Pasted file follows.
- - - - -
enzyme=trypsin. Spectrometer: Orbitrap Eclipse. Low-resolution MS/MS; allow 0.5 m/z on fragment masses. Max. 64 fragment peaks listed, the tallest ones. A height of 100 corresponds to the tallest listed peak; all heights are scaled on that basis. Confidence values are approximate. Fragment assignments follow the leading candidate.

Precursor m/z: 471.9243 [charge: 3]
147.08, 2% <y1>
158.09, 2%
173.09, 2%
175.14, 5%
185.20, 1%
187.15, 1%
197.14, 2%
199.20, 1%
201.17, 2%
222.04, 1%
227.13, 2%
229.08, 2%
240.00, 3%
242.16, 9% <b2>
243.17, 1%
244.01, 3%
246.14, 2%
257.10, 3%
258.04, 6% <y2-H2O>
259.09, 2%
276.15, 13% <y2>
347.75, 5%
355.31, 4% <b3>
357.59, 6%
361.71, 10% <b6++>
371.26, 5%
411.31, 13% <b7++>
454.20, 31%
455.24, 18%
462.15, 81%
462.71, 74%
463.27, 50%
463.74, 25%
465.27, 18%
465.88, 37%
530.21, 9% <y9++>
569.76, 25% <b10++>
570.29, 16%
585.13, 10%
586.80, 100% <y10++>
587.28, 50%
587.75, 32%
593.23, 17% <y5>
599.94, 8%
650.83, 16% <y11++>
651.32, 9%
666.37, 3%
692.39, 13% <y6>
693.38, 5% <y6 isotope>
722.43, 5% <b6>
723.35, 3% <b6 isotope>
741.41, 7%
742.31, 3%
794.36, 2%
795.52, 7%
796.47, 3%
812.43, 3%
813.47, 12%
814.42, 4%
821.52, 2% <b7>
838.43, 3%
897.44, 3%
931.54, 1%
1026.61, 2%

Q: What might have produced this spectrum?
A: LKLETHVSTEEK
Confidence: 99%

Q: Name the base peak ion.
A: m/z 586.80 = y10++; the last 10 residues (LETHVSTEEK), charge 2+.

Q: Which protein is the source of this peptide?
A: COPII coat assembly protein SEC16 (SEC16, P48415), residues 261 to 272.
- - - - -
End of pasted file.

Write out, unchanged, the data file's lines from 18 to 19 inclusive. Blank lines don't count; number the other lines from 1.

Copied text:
244.01, 3%
246.14, 2%